beginning to look like an effort to make [Patriots Owner
         Robert] Kraft an offer he can't accept" (BOSTON GLOBE,
         10/9)....In Baltimore, Jon Morgan writes how added revenues
         streams from new ballparks affect a team's on-the-field
         success.  For example, he notes that at Oriole Park at
         Camden Yards, concession sales at "now routinely top"
         $500,000, and could hit $750,000 for tonight's ALCS game
         (Baltimore SUN, 10/9)....The family of Daniel Weber, who was
         electrocuted nearly a year ago at Bank One Ballpark, is
         suing contractors Perini Building Co. and Huber Hunt &
         Nichols, as well as the Maricopa County (AZ) Stadium
         District (ARIZONA REPUBLIC, 10/8). 

    Print | Tags: Facilities, New England Patriots

              Oakland Football Marketing Association (OFMA) President
         Richard Rogers, who has an inventory of 20,000 unsold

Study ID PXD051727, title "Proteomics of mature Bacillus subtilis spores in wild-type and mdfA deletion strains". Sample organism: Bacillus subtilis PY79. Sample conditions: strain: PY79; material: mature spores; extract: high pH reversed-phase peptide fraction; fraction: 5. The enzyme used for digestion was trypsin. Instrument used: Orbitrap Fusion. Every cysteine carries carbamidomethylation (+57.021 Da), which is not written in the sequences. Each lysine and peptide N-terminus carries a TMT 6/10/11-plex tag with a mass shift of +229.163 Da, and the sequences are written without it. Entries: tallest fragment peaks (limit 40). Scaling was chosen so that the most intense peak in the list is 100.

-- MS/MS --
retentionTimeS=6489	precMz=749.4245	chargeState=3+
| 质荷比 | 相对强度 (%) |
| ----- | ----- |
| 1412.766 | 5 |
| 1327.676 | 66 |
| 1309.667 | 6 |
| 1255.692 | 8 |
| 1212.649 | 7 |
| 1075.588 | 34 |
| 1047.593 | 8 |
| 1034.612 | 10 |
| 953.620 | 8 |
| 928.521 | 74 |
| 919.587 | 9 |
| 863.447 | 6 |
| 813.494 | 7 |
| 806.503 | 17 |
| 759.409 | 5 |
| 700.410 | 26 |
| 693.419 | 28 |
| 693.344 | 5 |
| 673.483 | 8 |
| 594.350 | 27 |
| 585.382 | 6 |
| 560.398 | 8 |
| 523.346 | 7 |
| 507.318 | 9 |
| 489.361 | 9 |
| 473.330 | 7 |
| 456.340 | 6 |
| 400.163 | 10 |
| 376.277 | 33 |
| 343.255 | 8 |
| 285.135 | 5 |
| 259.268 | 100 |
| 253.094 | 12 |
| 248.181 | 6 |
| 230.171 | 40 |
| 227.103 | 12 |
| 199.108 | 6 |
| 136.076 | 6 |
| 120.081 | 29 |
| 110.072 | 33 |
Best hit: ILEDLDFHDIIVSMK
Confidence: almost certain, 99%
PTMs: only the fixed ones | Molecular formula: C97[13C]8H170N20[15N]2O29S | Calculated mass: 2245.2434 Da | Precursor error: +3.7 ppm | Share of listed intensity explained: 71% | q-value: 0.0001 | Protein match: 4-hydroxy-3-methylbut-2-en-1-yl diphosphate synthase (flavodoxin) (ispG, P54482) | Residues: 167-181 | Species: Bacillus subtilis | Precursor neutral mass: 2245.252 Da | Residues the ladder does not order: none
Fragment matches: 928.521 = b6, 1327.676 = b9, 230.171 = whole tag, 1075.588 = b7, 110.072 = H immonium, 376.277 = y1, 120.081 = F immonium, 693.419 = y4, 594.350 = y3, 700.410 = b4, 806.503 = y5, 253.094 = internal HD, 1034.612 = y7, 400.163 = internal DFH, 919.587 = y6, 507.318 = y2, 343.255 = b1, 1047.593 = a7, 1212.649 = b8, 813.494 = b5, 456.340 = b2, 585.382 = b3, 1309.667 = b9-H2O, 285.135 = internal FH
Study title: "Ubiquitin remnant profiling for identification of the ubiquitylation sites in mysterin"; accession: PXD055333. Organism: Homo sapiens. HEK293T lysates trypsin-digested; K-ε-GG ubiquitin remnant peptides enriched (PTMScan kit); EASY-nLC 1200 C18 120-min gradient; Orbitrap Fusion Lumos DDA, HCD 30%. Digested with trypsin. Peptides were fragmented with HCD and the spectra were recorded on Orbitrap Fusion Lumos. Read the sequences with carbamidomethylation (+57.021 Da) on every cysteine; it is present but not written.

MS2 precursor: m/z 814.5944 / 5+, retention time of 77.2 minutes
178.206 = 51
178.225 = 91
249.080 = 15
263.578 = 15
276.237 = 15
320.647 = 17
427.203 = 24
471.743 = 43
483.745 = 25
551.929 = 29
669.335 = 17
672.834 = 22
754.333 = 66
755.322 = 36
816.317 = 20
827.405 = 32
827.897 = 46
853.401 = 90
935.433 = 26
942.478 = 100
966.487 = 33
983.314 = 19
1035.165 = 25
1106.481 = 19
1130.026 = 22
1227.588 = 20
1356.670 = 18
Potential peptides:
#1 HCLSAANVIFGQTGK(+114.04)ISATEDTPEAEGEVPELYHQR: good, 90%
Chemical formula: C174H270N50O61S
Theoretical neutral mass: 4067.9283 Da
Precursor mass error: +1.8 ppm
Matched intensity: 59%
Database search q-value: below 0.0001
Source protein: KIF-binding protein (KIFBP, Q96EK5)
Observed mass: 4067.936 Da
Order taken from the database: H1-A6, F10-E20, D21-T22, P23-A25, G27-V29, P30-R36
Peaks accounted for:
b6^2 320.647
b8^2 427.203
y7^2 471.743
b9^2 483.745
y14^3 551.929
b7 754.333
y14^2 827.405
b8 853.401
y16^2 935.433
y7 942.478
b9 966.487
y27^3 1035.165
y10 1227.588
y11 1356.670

Raiders PSLs, "says he could bring the moribund Raiders
         marketing effort back to life" if the PSLs were converted
         from their original 10-year term to lifetime licenses and
         were priced at "market demand," according to Rick DelVecchio
         of the S.F. CHRONICLE.  Rogers wants the Raiders and the
         Oakland-Alameda County Coliseum Authority to join the OFMA
         in a market research study on the idea, but he said he's
         received no response from either party.  Raiders Exec
         Assistant Al LoCasale said that the team is against lifetime
         PSLs if the price is increased.  LoCasale added that the
         Coliseum Authority's lawsuit against the team hurts any
         joint study: "Makes it extremely difficult to partner with